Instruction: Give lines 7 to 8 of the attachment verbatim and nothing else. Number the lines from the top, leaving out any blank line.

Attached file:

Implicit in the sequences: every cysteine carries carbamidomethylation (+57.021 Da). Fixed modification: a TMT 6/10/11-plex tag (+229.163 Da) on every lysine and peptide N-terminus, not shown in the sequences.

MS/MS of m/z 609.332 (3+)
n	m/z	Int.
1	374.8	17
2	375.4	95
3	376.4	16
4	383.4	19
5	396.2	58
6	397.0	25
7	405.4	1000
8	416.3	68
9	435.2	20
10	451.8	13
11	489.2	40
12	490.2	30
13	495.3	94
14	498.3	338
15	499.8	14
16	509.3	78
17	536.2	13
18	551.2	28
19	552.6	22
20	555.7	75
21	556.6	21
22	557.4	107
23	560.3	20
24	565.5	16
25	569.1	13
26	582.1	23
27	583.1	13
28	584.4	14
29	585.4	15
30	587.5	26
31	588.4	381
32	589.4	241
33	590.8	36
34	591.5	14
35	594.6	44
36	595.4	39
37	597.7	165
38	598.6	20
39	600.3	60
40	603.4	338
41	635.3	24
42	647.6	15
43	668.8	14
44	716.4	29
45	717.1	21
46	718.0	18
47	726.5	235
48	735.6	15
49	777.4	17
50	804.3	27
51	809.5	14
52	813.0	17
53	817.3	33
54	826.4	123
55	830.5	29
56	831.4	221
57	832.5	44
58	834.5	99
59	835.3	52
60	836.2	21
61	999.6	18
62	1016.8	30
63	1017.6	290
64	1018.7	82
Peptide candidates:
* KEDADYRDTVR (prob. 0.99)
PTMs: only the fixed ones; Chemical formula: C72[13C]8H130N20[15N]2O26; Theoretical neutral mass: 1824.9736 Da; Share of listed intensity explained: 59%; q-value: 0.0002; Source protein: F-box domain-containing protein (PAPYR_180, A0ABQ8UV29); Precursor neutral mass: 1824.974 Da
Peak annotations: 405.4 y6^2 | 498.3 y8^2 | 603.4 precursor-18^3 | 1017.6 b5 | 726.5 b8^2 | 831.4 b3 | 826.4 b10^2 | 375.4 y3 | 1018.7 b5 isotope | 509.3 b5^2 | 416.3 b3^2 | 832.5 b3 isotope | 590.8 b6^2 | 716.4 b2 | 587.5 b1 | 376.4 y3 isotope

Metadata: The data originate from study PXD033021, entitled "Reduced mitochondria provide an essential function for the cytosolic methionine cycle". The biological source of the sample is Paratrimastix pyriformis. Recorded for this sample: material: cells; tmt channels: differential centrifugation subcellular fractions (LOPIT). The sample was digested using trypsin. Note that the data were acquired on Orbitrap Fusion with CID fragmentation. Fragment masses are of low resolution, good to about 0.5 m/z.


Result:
4	383.4	19
5	396.2	58